When Schillinger learns of Hank's death, he plots revenge — all chance of which is lost after Keller falsely confesses to having hired the hitman. Keller does so to make himself Schillinger's target instead of Beecher, and not long afterwards he is transferred to another facility. Beecher and Schillinger then are involved in a victim-attacker interaction program led by Sister Peter Marie, who is trying to help Beecher fight his inner conflicts. With Keller in Massachusetts for confessing to Hank's murder, Beecher is up for parole and falls in love with his attorney, Katherine McClain. McClain does what she can for Beecher and Beecher is granted parole. Beecher is protected from Schillinger by Saïd and the Muslims. It is ultimately revealed that Beecher was denied parole; his parole was only a dream. In the library that day, Schillinger and Robson come by to taunt Beecher, but before they can harm him, Saïd appears and stabs them both.
Fearing for a war between the Aryans and Muslims, Sister Pete suggests Beecher mediate interaction sessions between himself, Schillinger, and Saïd. In the first interaction session, Beecher says he felt Schillinger's attempts to ruin his parole were semi-justified, and that Saïd and Schillinger are very alike, despite drastic differences in beliefs. As the interaction sessions continue, Chucky Pancamo informs Beecher that Agent Pierce Taylor has implicated him in the murder of Hank Schillinger, and that the elder Schillinger will come after the Italians for protecting him. Sure enough, the Italians and Aryans go to war.
Shortly after, Keller is released from Massachusetts custody. Keller's return to Oz is not easy, however; Taylor now has evidence implicating him in a series of murders, and a guilty verdict will send him to death row. Keller is isolated from the general population, and thus from Beecher.
In an interaction session, Schillinger denies any involvement in Beecher's rape. Beecher then attacks him. Afterwards, convicted rapists Franklin Winthrop and Adam Guenzel arrive in Oz, the latter being a friend of Beecher's family. Winthrop is immediately raped by the Aryans; Beecher, fearing for Guenzel's safety, recruits the Italians to protect him. When Robson attempts to rape Guenzel, Frank Urbano saves him. Angered by a failed attempt, Schillinger forces Winthrop to tell the homophobic Guenzel about Beecher's relationships with men. Disgusted, Guenzel rejects his protector, in part due to concerns about other inmates thinking that he and Beecher are lovers.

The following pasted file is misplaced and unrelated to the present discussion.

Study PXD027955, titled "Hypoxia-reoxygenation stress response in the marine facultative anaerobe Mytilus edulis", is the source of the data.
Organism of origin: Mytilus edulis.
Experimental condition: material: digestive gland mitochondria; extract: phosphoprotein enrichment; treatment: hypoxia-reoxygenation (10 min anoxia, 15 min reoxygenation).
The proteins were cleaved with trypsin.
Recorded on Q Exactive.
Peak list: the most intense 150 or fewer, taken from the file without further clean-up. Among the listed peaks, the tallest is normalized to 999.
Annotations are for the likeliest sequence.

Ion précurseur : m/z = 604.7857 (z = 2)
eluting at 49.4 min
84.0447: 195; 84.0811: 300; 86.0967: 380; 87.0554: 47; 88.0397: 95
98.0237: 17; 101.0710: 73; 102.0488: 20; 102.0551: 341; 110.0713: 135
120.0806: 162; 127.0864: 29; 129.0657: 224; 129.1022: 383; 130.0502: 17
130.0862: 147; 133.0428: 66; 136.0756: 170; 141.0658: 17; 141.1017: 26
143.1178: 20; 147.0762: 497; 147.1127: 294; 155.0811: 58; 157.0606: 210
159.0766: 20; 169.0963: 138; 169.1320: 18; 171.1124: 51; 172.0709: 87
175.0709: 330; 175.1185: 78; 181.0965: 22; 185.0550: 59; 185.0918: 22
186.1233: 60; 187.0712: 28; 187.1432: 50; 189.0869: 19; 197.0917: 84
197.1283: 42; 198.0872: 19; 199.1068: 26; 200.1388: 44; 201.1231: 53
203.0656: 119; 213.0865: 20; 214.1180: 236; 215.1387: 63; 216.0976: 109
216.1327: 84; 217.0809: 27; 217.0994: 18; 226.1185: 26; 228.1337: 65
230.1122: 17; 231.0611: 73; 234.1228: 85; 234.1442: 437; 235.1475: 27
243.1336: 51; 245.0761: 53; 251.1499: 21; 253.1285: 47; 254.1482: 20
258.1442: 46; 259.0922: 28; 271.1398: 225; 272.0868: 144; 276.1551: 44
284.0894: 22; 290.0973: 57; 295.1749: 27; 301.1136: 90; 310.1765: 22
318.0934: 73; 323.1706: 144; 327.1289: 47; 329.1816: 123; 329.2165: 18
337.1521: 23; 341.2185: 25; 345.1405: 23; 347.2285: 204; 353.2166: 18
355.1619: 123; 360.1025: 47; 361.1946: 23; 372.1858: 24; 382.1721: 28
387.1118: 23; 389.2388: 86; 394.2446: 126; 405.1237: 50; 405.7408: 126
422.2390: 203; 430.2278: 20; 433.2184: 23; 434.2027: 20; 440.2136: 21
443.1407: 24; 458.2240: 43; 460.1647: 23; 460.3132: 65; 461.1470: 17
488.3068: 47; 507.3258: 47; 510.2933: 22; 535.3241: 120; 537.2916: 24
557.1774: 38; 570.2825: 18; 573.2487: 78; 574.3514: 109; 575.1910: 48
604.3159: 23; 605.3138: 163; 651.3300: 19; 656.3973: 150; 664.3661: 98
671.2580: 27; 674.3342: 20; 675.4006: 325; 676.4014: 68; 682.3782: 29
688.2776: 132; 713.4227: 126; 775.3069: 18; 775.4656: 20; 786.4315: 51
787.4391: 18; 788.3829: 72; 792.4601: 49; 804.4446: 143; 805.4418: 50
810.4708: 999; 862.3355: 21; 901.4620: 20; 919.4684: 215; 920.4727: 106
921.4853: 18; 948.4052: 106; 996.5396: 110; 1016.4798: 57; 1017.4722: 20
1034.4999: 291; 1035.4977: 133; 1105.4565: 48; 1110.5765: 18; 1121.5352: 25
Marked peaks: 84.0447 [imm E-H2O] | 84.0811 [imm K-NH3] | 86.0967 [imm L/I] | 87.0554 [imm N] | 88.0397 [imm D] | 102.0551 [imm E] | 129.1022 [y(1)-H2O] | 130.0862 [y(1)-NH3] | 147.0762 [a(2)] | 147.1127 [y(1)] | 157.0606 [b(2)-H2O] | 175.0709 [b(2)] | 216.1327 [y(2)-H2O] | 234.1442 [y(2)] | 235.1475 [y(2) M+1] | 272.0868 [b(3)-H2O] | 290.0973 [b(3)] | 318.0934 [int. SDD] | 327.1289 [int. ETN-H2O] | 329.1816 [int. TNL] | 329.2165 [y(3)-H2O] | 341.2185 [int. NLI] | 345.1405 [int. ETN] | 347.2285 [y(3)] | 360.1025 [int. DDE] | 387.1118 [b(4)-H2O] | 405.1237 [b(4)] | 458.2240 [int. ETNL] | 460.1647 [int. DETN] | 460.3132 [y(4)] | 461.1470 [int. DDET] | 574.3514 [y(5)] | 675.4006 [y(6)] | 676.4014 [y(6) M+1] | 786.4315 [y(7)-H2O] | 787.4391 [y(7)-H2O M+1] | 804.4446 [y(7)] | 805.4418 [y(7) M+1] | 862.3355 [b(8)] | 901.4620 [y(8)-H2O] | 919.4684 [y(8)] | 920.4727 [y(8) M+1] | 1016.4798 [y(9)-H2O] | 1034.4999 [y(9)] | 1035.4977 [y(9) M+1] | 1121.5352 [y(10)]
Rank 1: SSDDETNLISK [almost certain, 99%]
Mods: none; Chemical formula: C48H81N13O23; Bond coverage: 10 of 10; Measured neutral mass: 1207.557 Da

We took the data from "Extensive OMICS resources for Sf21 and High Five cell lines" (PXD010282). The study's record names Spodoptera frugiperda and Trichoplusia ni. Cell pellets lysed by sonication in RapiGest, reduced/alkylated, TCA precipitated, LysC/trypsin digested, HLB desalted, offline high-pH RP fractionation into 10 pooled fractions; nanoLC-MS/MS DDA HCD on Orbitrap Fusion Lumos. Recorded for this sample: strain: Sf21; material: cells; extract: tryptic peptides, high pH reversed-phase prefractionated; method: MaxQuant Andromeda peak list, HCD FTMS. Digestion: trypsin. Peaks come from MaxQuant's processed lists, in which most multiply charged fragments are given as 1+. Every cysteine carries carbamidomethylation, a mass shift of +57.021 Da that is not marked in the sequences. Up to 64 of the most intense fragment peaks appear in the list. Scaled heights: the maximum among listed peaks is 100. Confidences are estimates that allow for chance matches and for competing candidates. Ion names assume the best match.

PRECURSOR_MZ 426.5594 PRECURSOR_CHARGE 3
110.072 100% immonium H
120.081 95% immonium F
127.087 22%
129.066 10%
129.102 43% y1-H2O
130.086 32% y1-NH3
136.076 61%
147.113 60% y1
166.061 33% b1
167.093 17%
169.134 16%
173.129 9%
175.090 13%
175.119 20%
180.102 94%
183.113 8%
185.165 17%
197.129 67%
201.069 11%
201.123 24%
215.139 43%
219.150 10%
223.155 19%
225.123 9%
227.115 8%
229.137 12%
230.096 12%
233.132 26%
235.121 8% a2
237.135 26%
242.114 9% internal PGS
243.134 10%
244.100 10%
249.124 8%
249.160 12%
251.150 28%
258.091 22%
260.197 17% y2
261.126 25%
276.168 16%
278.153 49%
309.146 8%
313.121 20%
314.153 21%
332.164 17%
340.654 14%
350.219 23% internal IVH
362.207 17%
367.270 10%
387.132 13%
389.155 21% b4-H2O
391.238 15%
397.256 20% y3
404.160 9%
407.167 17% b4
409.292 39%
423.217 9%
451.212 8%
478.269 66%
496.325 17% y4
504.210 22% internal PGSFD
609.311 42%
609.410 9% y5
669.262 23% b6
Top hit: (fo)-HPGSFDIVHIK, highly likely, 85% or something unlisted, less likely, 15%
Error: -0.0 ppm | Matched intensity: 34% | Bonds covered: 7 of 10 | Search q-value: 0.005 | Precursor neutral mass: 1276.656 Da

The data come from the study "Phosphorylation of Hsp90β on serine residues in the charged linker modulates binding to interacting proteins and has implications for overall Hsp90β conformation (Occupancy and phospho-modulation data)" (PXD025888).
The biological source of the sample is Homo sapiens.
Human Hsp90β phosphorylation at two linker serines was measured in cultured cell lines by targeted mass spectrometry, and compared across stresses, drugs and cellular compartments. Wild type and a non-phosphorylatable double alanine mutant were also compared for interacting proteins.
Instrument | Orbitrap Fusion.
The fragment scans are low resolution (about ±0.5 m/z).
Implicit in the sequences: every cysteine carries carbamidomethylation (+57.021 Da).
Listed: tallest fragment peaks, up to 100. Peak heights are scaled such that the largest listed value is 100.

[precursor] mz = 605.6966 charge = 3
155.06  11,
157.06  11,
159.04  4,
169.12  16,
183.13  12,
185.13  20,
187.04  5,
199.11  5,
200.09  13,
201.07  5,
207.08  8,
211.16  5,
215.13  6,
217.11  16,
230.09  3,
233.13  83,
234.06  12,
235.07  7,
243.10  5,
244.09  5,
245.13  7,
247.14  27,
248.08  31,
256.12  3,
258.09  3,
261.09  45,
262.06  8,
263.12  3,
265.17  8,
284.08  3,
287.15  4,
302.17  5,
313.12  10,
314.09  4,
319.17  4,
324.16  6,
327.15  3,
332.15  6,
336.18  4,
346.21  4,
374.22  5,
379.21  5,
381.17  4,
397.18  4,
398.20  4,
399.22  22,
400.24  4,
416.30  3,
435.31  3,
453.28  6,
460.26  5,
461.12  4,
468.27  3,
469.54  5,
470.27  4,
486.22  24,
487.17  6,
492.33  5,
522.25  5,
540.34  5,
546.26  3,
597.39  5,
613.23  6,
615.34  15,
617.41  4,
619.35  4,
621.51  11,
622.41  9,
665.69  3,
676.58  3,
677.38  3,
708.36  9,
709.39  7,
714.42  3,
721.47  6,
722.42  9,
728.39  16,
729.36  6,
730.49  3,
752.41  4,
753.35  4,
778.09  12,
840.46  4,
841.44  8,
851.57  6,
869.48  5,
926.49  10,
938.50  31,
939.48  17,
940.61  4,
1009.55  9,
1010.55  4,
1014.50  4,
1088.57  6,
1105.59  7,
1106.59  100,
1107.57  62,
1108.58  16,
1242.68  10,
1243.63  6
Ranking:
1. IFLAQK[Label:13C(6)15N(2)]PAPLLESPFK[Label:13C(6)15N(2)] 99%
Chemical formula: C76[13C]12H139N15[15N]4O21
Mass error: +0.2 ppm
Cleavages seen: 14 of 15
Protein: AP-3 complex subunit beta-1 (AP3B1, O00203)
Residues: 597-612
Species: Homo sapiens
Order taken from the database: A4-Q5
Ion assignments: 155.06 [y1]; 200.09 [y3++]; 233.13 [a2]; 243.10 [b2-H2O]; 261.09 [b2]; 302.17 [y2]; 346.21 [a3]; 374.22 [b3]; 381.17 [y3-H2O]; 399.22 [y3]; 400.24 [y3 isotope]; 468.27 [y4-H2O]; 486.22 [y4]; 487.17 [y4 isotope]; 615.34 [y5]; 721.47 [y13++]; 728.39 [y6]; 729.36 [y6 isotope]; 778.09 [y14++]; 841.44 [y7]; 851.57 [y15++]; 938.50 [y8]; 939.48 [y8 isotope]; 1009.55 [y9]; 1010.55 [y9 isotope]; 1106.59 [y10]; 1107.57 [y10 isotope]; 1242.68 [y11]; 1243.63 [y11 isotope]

Schillinger then apologizes to Beecher in an interaction session and shortly afterwards offers him a deal. Schillinger tells Beecher he can see Keller working in the mail room if he allows Guenzel to be transferred to Unit B, without the Italians' protection, where Schillinger will be free to do whatever he wishes to Guenzel. Beecher initially refuses, but then considers giving in after growing tired of Guenzel's verbal abuse. When Guenzel is talking with Biker Max Sands, Beecher warns him of the Aryan/Biker alliance that is being used to set Guenzel up for Schillinger. Guenzel then sucker punches him in front of the entire Em City population and repeatedly pushes Beecher's head toward his groin to simulate oral sex. Beecher gives in to Schillinger's demands and convinces McManus that he can no longer help Guenzel. McManus then transfers Guenzel to Unit B where he is gang-raped by the Aryans with Winthrop watching. Guenzel is then seen in the gym, beaten and bloody.